To say that Ani Arope epitomises a true Malay statesman is an understatement.

In his recently launched ‘Memoirs of Tan Sri Ani Arope', the former chairperson and chief executive of Tenaga Nasional Bhd (1990-96) portrays himself as a good communicator who speaks fluent Hokkien, passable Cantonese and Mandarin and reasonably good Tamil and French.

Yet, he did not at any point lose his identity as a Malay, a person well-respected by family and friends as ‘Pak Ani' or Uncle Ani.

NONELamenting that a lot of today's woes are the result of gutter politics played by politicians bounded by arrogance, boastfulness, avarice, hate and jealousy, the octogenarian says his major concern is "to see a more stark polarisation of races in our schools and institutions of higher learning".

Ani, the country's first recipient of the Fulbright scholarship in 1964, said such polarisation opened the door to prejudice and bigotry among the various races.

"Harnessing our diversity could be the driving force for development, not only in respect of economic growth but also of leading a more fulfilling intellectual, emotional, moral and spiritual life," he says.

In his latest book, Ani, 81, also includes a chapter on his speech to the Fulbright alumni on enhancing cultural and religious tolerance in Malaysia.

"It is convenient to put the blame for this prejudice and bigotry as part of the legacy of the former colonial masters," he says. "However, the reality is that much of this prejudice and bigotry are our own making and enforced by interested parties driven by fear-based environment."

Without mentioning Umno in his speech, Ani adds: "These parties need to perpetuate the prejudice and bigotry to exist, because these, whether real, perceived or invented, are the reasons that justify the existence of these extreme chauvinistic groups."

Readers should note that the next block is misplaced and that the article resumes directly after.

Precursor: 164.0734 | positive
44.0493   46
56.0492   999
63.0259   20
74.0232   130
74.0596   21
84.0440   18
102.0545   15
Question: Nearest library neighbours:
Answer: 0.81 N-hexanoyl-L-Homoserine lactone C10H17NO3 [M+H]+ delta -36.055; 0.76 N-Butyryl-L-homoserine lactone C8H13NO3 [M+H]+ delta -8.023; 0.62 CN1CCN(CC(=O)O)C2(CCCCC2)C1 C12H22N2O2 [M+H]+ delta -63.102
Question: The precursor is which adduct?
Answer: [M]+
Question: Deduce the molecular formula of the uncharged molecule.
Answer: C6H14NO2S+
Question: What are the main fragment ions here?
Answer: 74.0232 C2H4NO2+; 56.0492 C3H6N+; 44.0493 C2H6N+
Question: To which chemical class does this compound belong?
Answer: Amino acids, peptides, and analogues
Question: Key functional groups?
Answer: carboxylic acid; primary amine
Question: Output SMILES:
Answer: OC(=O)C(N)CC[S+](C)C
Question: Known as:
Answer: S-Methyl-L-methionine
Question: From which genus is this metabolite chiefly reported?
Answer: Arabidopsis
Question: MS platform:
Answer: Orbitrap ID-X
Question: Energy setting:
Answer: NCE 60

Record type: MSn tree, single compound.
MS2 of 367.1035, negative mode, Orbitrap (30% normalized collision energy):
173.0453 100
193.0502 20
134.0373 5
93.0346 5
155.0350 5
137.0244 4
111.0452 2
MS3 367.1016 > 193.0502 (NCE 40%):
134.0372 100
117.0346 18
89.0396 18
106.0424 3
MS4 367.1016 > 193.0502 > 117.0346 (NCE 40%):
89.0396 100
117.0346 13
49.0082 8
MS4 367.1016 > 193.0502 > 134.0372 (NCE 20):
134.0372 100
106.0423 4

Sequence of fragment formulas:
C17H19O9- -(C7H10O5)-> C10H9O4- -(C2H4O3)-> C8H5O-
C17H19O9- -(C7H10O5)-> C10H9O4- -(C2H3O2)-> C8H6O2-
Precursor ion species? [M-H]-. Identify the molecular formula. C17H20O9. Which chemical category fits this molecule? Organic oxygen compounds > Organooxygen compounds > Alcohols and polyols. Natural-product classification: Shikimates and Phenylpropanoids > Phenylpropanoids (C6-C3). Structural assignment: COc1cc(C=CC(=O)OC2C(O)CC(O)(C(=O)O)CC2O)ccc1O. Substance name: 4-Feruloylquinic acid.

Sense of superiority
Warning how some ultra-Malay groups were disturbing the race harmony in the country, Ani continued to point out that the concept of ‘Ketuanan Melayu' is where "one group would have a sense of superiority from believing that they are members of some elitist group that is superior to others".

What saddens him further is that the mass media is in fact giving support to reinforce this kind of thinking, which he considers as an "insidious moral and social disease in our midst".

Calling himself an "endangered species" who still carries the Malaysian spirit at heart, Ani opines that, whatever the conflicts, they should not be swept under the carpet but met head-on and discussed openly and honestly.

"We may disagree, but we must understand that healthy disagreements would help build better decisions," he advises the younger generation of Malaysians.

"We must be prepared to discuss our value systems and our priorities. We should not feel embarrassed to talk of the shortcomings amongst us or the marginalised sections of our society who are not able to participate in the mainstream of society."

An avid user of the social media, Ani in one of his postings on hisFacebook page wrote: "Do you know why a car's windshield is so large and the rearview mirror is so small? Because our past is not as important as our future. Look ahead and move on!"

‘Memoirs of Tan Sri Ani Arope' is published by the Fulbright Alumni Association of Malaysia (FAAM). The soft-launch of the 143-page memoir was done at Fulbright's 50th anniversary dinner in July this year by its president Prof Dr Gendeh Balwant.

The book will be available in major bookstores nationwide soon.

Yesterday: Race riots could be costly, warns Ani Arope in memoirs
Tomorrow: How TNB got a raw deal from the IPPs

STEPHEN NG is a chemist by training. He dealt with printing ink, paint and emulsion polymer for 15 years before becoming a freelance writer.

~ Malaysiakini